The Series 2000 books "Are You Terrified Yet?" and "Scream School" have no supernatural events at all (and the monsters are revealed to be people in elaborate costumes playing a prank on someone), and takes place in the "real" world.
Fright Camp is also another example of this, as it turns out all the supernatural elements are staged since it's set at a fantasy summer camp run by a famous horror movie director.
"The Mummy Walks" from the Goosebumps 2000 series is nothing like The Curse of the Mummy's Tomb or The Mummy Returns from the original Goosebumps series. Instead, it has more adventure and international intrigue (in the book, the main character, who thinks he's going to Florida on vacation, is actually the orphaned prince of a Middle Eastern country who needs to be sent back so he can retrieve a mummy and stop the country's current civil war).
Spidey gets killed by the camera in the book of Say Cheese And Die!. While in the TV episode, he becomes trapped in the camera and eventually released, but strangely doesn't appear in the TV episode of "Say Chese and Die - Again!" (except in flashback).
In Be Careful What You Wish For, heroine Samatha Byrd is turned into a bird at the end after the Alpha Bitch wishes her to "fly away!". In the TV ending, their fates are reversed, and the Alpha Bitch is turned into a statue after wishing she would be admired wherever she goes.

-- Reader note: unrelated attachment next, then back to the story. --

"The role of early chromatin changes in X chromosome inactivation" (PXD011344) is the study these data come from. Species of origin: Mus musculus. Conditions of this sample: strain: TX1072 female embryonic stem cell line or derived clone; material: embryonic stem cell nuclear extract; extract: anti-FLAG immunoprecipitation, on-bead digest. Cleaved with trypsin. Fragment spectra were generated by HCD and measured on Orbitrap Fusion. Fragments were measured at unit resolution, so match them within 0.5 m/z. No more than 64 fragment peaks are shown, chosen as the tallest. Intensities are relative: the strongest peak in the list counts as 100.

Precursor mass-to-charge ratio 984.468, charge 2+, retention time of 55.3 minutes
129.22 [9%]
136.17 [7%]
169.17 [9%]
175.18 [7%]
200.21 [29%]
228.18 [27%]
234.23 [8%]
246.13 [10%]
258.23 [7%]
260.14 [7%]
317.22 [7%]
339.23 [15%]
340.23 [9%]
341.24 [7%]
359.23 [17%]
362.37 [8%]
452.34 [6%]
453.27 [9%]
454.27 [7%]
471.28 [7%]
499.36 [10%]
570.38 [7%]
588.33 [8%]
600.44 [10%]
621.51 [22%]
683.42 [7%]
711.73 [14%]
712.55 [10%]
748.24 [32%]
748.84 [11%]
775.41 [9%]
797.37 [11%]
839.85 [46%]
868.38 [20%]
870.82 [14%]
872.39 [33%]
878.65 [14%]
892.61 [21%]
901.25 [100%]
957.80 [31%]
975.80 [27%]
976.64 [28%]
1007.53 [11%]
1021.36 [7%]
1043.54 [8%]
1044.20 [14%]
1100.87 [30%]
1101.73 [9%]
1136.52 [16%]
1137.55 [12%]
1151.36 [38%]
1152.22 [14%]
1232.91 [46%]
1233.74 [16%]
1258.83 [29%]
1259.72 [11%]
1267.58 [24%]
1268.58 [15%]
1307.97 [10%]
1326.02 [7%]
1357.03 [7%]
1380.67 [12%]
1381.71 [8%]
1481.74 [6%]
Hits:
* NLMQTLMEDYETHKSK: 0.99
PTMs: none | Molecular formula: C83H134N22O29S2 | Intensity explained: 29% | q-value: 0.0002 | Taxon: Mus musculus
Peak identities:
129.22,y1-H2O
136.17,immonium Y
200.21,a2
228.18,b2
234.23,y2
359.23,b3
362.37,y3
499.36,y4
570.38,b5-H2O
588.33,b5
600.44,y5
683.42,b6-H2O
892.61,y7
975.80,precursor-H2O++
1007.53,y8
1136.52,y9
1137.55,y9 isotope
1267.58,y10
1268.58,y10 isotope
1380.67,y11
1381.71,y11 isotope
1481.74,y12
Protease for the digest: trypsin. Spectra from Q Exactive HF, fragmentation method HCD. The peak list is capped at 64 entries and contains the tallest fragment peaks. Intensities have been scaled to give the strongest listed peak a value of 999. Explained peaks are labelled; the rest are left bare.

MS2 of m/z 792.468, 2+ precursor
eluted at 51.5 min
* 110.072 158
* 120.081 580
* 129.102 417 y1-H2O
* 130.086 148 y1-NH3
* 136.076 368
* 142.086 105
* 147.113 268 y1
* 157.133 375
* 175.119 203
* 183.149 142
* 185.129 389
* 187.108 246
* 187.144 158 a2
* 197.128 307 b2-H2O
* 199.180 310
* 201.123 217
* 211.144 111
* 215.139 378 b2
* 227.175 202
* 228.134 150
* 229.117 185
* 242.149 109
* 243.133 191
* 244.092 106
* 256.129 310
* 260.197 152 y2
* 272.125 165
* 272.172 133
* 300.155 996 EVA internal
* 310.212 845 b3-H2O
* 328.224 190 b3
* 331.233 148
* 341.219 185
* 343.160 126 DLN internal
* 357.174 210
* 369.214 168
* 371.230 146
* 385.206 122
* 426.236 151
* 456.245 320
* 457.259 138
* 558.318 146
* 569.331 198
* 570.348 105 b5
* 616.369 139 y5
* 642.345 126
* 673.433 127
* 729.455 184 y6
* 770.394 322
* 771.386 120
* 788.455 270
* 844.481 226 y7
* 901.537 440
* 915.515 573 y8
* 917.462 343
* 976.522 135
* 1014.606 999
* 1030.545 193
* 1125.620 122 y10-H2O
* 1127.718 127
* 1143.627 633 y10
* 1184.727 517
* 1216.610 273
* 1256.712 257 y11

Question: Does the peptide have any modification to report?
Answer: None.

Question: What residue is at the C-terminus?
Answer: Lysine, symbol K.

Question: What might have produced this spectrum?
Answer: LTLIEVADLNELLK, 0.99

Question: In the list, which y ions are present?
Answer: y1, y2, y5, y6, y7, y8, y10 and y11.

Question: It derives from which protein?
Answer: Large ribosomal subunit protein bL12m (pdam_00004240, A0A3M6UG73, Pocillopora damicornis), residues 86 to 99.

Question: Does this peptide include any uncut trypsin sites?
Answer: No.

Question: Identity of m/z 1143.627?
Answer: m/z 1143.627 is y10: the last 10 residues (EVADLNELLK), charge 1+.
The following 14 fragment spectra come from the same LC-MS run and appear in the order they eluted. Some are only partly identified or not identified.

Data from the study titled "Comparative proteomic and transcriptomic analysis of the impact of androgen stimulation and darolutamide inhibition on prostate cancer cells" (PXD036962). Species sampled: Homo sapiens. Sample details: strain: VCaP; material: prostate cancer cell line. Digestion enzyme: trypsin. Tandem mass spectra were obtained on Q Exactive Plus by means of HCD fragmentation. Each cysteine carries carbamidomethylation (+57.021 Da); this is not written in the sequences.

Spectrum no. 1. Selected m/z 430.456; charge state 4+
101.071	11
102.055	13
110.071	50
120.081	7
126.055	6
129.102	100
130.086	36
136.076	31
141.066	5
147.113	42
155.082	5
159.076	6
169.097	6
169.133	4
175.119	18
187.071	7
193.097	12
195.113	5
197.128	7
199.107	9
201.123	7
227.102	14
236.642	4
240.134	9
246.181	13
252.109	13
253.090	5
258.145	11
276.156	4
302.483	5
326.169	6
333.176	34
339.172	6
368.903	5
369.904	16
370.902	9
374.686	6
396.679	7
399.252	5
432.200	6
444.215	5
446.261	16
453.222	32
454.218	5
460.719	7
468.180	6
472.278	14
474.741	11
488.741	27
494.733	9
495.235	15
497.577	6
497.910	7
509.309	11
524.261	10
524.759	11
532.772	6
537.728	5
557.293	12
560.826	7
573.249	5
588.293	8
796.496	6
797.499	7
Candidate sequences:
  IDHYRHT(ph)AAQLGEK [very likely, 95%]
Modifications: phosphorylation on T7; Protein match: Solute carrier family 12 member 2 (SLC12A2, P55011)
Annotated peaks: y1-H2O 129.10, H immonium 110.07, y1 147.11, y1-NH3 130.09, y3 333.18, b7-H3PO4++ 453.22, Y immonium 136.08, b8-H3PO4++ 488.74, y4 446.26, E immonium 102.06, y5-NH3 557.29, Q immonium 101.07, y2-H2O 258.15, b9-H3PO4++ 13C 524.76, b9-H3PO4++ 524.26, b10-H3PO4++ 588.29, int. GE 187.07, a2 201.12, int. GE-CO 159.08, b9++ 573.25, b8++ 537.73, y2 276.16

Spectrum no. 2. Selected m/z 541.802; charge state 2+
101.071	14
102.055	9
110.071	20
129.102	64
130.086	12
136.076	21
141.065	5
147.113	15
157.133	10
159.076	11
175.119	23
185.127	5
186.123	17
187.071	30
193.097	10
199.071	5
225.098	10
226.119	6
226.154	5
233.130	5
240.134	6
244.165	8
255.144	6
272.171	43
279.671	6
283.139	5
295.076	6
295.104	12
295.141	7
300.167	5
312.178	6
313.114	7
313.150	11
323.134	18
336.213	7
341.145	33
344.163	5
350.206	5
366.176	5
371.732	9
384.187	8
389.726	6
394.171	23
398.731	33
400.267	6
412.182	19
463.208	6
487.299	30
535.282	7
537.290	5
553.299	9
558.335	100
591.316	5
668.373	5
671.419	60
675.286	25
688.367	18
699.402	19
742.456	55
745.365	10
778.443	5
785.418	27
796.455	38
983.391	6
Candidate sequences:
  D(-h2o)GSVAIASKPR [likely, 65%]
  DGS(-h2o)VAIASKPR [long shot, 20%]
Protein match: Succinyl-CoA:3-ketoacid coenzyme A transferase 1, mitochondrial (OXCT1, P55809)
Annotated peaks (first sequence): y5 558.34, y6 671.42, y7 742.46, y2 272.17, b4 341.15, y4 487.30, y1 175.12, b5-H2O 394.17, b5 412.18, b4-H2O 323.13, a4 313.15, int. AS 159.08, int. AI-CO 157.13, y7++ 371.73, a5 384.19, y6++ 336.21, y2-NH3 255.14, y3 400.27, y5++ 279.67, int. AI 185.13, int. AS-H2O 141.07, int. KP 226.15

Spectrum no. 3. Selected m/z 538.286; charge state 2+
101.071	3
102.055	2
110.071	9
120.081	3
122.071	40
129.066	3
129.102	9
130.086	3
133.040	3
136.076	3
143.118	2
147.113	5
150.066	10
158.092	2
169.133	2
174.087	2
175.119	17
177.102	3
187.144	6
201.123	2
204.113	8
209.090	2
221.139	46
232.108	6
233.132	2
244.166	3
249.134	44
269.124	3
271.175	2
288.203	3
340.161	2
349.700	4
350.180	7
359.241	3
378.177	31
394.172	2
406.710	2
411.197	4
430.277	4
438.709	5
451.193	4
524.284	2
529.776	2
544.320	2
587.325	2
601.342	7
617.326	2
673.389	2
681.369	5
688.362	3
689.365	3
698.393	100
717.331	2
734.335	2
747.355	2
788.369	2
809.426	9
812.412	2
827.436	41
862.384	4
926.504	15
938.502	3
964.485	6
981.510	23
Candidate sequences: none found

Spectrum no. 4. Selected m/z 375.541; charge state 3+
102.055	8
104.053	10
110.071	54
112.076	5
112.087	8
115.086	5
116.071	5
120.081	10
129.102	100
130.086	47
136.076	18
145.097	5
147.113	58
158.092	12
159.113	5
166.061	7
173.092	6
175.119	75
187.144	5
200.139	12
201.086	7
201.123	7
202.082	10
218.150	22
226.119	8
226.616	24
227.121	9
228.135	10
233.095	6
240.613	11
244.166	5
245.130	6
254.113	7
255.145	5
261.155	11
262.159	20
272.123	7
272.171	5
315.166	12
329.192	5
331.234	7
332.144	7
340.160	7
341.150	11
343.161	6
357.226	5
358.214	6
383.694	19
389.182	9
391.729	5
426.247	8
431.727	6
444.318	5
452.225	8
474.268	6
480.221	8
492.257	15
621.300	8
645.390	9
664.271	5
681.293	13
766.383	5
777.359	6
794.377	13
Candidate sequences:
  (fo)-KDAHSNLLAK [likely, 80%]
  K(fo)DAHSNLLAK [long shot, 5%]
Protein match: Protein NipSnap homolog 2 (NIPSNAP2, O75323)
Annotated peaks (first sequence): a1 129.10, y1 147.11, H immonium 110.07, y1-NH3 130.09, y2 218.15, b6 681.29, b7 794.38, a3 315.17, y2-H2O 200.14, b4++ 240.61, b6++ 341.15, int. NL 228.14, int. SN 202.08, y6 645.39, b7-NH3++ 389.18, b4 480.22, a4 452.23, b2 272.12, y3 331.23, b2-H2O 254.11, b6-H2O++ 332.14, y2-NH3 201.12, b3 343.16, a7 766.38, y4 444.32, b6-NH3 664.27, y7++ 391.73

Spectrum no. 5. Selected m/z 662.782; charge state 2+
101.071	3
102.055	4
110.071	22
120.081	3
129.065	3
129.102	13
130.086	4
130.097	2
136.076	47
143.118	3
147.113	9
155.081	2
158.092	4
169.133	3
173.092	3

Spiritual Successor: The series has had direct sequels, sequels that share only the same villain, and sequels that have merely the same kind of villain. The latter are arguably spiritual sequels, and include Return to Ghost Camp (has nothing in common with Ghost Camp), and Who's Your Mummy?
Spoiled Brat: Tara in The Cuckoo Clock of Doom and Brandy in Egg Monsters From Mars.
Spotlight-Stealing Squad: Slappy in the Night of the Living Dummy books. He wasn't the antagonist of the first book in the series - that was another dummy named Mr. Wood - but he was the one pictured on the cover, the antagonist of the rest of the Dummy books, and even to an extent the series' mascot.
The Blob That Ate Everyone is revealed at the end to be a fictional story written by a monster. The writer's friend criticizes the Anticlimax ending, which to us would seem like a happy ending, since we're not monsters. It Makes Sense in Context.
Done again in Be Afraid—Be Very Afraid!. Twice.
The majority of Dr. Maniac Vs. Robby Schwartz is this.
A book in the series was called Be Careful What You Wish For and showcased the trope of this name. In the ending of the TV adaptation, which differed considerably from the book, a girl wishes that "wherever I go, people will come to admire me" - and instantly turns into a statue.
In the TV adaptation of "Revenge of the Lawn Gnomes," Major McCall (Mr McCall in the book) is turned into a lawn ornament at the end.
This Loser Is You: Goosebumps protagonists tended to be nonathletic, dorky, social outcast bully magnets. Very rarely, if ever, was the protagonist of a book tough or popular.
Three Wishes: Be Careful What You Wish For. First Samantha Byrd wishes that she would be the strongest member of the basketball team, but everyone else becomes weak. Then she wishes for Judith to stop bugging her, but everyone disappears. After Samantha resets the wishes, Judith accidentally wishes "Byrd, why don't you fly away?", turning her into a bird.